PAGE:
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    Presidential candidates split on gay marriage ruling

    Republican presidential candidate Jeb Bush.
    AP file
    Republican presidential candidate Jeb Bush.

    Presidential candidates took to social media to express their joy – or disappointment – at the US Supreme Court’s decision legalizing same sex marriage in all 50 states Friday, with sentiment breaking down along the fault lines of political ideology. Democrats were elated; Republicans not so much.

    The issue of marriage equality has been largely embraced by Democrats but remains a divisive issue for Republicans, whose base includes many conservative evangelicals who argue that marriage should be defined in biblical terms as between one man and one woman. And some Republican candidates argue that states – not the federal government– have right to establish their laws pertaining to marriage.

    Mike Huckabee, the former governor of Arkansas and one of 13 declared Republican candidates, tweeted his aversion to Friday’s decision, saying “Five lawyers on #SCOTUS can no more repeal the laws of nature and nature’s God on marriage than they can the laws of gravity.”


    Huckabee, a conservative Christian, also tweeted the hashtags “#SCOTUS #OneManOneWoman” above a picture that read: “The Supreme Court IS NOT the Supreme Being.”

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    Governor Bobby Jindal of Louisiana expressed similar sentiments, tweeting that marriage was “established by God and no earthly court can alter that.”

    Both presidential candidates included links directing followers to their campaign websites and longer statements.

    Jeb Bush, Florida’s former governor and a devout Catholic, used his Twitter feed to direct followers to a statement posted on his website that reiterated his belief in “traditional marriage.”

    “I believe the Supreme Court should have allowed the states to make this decision,” he said in a statement posted online. “I also believe that we should love our neighbor and respect others, including those making lifetime commitments. In a country as diverse as ours, good people who have opposing views should be able to live side by side.”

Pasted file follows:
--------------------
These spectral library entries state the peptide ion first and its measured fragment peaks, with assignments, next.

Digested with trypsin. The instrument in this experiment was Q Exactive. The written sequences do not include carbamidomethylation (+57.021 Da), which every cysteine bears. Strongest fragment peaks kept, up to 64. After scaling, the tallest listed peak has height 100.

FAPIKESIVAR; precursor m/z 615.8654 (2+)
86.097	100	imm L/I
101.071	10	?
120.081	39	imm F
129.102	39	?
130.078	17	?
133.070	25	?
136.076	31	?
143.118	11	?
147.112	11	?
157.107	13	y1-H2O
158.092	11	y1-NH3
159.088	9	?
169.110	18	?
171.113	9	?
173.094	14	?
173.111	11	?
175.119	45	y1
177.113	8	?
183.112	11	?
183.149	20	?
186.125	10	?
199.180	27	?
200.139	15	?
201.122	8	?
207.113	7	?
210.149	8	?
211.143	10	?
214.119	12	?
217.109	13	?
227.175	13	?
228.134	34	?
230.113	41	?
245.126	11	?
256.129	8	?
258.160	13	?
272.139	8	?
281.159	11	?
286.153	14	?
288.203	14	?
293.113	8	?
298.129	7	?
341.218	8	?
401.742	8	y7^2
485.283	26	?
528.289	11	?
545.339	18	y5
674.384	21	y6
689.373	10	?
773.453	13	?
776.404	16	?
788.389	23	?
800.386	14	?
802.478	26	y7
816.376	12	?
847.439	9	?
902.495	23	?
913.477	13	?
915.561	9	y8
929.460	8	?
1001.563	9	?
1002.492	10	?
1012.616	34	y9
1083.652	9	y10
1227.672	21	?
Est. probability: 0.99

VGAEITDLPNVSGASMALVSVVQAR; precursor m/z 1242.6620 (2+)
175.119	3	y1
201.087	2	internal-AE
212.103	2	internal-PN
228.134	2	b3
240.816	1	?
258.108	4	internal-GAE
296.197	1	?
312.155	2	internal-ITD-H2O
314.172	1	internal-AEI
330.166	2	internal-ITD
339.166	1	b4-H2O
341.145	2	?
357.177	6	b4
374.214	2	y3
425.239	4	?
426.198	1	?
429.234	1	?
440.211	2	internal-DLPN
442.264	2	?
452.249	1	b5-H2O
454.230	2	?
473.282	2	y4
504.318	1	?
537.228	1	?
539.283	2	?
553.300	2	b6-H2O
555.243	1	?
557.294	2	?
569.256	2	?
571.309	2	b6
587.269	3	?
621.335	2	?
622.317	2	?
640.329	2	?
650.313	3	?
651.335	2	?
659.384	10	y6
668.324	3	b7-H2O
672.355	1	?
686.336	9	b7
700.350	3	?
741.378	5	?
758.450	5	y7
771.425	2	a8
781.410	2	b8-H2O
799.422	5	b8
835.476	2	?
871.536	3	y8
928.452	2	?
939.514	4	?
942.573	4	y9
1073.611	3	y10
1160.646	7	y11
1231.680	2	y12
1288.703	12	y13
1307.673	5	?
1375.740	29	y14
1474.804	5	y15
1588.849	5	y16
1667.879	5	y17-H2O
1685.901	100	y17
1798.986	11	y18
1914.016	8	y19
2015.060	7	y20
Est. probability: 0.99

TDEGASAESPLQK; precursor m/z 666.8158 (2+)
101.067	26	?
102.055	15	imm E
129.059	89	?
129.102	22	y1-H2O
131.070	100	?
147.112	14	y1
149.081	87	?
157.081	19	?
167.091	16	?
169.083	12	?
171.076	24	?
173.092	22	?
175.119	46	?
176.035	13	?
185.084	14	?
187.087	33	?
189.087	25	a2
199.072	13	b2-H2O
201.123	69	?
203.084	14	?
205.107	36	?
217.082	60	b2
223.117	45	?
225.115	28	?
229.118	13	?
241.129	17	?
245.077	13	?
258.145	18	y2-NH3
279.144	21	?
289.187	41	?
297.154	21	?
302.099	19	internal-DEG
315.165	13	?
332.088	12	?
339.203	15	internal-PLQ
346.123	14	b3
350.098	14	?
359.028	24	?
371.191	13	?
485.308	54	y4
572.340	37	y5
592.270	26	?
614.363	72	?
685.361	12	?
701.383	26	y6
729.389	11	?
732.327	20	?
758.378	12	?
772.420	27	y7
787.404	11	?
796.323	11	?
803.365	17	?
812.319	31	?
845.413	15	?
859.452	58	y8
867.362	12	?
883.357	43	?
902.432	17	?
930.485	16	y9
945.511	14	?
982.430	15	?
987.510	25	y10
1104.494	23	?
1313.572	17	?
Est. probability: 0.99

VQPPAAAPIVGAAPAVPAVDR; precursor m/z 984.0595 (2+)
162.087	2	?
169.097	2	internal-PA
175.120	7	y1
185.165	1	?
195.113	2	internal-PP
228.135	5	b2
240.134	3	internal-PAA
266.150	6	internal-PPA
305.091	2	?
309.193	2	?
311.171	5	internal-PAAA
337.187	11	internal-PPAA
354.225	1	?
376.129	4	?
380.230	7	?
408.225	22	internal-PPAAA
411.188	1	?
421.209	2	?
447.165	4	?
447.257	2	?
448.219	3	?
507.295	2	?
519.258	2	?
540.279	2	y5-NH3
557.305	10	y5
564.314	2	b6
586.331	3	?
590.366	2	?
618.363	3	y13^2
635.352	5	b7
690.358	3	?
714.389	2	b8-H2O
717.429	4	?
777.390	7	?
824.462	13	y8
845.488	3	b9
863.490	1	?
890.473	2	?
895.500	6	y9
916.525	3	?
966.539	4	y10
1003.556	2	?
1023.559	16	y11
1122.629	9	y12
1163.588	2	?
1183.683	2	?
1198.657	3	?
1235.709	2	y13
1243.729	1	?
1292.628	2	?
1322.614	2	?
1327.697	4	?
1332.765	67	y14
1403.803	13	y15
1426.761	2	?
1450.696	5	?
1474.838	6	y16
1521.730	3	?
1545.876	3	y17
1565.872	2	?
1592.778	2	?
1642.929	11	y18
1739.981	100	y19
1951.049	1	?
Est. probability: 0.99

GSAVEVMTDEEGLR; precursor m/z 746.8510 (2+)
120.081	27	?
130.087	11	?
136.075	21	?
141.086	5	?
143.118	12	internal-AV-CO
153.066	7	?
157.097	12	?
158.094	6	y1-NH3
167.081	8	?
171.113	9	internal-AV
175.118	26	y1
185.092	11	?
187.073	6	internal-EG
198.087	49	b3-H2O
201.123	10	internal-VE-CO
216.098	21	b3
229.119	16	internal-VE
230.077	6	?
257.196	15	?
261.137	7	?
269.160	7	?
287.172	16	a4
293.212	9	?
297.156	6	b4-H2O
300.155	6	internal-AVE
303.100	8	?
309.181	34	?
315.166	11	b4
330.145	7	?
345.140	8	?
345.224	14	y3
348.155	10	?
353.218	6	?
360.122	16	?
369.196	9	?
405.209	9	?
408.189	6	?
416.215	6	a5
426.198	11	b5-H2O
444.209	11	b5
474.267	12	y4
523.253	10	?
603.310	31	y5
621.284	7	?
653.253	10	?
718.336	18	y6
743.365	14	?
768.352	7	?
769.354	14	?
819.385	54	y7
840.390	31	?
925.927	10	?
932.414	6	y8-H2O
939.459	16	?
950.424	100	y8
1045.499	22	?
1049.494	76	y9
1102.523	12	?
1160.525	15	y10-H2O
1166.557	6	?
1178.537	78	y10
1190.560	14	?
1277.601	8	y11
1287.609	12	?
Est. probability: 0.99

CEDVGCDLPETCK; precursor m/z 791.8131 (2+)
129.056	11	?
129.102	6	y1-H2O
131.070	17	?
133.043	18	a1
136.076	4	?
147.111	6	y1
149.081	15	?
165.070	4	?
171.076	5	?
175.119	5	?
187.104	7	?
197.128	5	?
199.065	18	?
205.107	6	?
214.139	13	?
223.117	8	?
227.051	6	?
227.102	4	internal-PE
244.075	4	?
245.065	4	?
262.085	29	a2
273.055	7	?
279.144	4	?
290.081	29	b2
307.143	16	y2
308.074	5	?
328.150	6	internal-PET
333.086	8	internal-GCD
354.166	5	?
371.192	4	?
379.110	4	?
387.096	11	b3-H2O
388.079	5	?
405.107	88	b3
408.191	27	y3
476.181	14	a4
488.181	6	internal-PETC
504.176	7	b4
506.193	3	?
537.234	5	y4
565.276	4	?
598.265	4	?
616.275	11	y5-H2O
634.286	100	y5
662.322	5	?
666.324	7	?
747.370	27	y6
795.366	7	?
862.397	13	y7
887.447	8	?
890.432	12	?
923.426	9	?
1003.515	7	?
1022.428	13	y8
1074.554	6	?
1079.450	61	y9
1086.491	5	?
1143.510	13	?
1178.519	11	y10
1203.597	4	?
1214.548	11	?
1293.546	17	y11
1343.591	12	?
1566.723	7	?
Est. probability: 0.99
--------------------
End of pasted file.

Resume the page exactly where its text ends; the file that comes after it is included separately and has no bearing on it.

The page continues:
He then called for the protection of “religious freedom.”

    Dr. Ben Carson made a similar plea in a statement disagreeing with the high court’s ruling.

    “I call on Congress to make sure deeply held religious views are respected and protected,” Carson, a former neurosurgeon, said in the statement that included his support of civil unions for same-sex couples. “The government must never force Christians to violate their religious beliefs.”

    Senator Lindsey Graham of South Carolina took a more measured tone in response to the court’s ruling, reiterating his stance as a “proud defender of traditional marriage” and someone who believes states should ultimately be allowed to determine marriage laws. But he went on to say that he would not attempt to amend the Constitution to align with those beliefs.

    “Rather than pursing a divisive effort that would be doomed to fail, I am committing myself to ensuring the protection of religious liberties of all Americans,” he said in a statement on his website. “While we have differences, it is time for us to move forward together respectfully and as one people.”


    Meanwhile, the campaign logo on former secretary of state Hillary Rodham Clinton’s Twitter page – normally a giant red and blue “H” – was replaced with a rainbow of colors, indicative of the gay pride flag. The Twitter feed from the front-runner for the Democratic nominee included several micro-blasts about Friday’s watershed decision, including one signed “H.”

    It read: “Proud to celebrate a historic victory for marriage equality — & the courage & determination of LGBT Americans who made it possible. – H.”

    The Twitter of feed of Democrat Martin O’Malley, former governor of Maryland, was filled with messages conveying pride and reminding voters that Maryland was one of the states where same-sex marriage was legal before Friday’s decisions.

    “So grateful to the people of MD for leading the way on this important issue of human dignity and equality under the law. #MarrigageEquality,” O’Malley’s campaign tweeted less than an hour after the decision was announced.

    Moments later came another tweet, this one including a picture of a smiling little boy being held by his mothers who were wearing buttons that said “love.”

    “Reminded me of Will and his moms on the day we passed marriage equality in MD. There is no greater human right than love,” it said.

    Senator Bernie Sanders of Vermont, perhaps the most liberal candidate in the race, kept his social media dispatch brief: “Today the Supreme Court fulfilled the words engraved upon its building: ‘Equal justice under law.’ ” It was the first sentence of a longer statement issued to the media by his campaign touting the senator’s recording on gay rights issues, including voting against the federal – and now defunct– Defense of Marriage Act.

    “For far too long our justice system has marginalized the gay community, and I am very glad the Court has finally caught up to the American people,” Sanders’ statement concluded.

    Akilah Johnson can be reached at Follow her on Twitter @akjohnson1922.